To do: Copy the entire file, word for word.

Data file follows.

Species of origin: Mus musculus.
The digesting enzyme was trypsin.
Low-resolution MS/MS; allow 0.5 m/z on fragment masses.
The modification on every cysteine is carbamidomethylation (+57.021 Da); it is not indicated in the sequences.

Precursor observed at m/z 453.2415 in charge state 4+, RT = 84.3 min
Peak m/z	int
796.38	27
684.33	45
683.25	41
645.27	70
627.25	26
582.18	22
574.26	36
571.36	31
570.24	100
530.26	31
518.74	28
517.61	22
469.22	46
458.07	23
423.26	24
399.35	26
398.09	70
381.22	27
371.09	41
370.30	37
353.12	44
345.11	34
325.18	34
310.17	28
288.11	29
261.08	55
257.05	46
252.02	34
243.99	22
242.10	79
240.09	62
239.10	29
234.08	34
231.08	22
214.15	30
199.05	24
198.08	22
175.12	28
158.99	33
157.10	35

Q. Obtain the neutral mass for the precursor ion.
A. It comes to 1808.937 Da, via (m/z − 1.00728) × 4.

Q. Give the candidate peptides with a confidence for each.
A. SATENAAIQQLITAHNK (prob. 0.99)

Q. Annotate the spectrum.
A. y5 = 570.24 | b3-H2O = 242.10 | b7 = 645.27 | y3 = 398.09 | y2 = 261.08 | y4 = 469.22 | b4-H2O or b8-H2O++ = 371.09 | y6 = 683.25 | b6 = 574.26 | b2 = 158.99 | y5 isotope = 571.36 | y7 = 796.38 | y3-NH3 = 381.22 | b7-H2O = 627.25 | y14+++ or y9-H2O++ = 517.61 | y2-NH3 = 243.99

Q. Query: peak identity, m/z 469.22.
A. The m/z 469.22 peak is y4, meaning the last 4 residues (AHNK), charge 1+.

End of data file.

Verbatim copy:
Species of origin: Mus musculus.
The digesting enzyme was trypsin.
Low-resolution MS/MS; allow 0.5 m/z on fragment masses.
The modification on every cysteine is carbamidomethylation (+57.021 Da); it is not indicated in the sequences.

Precursor observed at m/z 453.2415 in charge state 4+, RT = 84.3 min
Peak m/z	int
796.38	27
684.33	45
683.25	41
645.27	70
627.25	26
582.18	22
574.26	36
571.36	31
570.24	100
530.26	31
518.74	28
517.61	22
469.22	46
458.07	23
423.26	24
399.35	26
398.09	70
381.22	27
371.09	41
370.30	37
353.12	44
345.11	34
325.18	34
310.17	28
288.11	29
261.08	55
257.05	46
252.02	34
243.99	22
242.10	79
240.09	62
239.10	29
234.08	34
231.08	22
214.15	30
199.05	24
198.08	22
175.12	28
158.99	33
157.10	35

Q. Obtain the neutral mass for the precursor ion.
A. It comes to 1808.937 Da, via (m/z − 1.00728) × 4.

Q. Give the candidate peptides with a confidence for each.
A. SATENAAIQQLITAHNK (prob. 0.99)

Q. Annotate the spectrum.
A. y5 = 570.24 | b3-H2O = 242.10 | b7 = 645.27 | y3 = 398.09 | y2 = 261.08 | y4 = 469.22 | b4-H2O or b8-H2O++ = 371.09 | y6 = 683.25 | b6 = 574.26 | b2 = 158.99 | y5 isotope = 571.36 | y7 = 796.38 | y3-NH3 = 381.22 | b7-H2O = 627.25 | y14+++ or y9-H2O++ = 517.61 | y2-NH3 = 243.99

Q. Query: peak identity, m/z 469.22.
A. The m/z 469.22 peak is y4, meaning the last 4 residues (AHNK), charge 1+.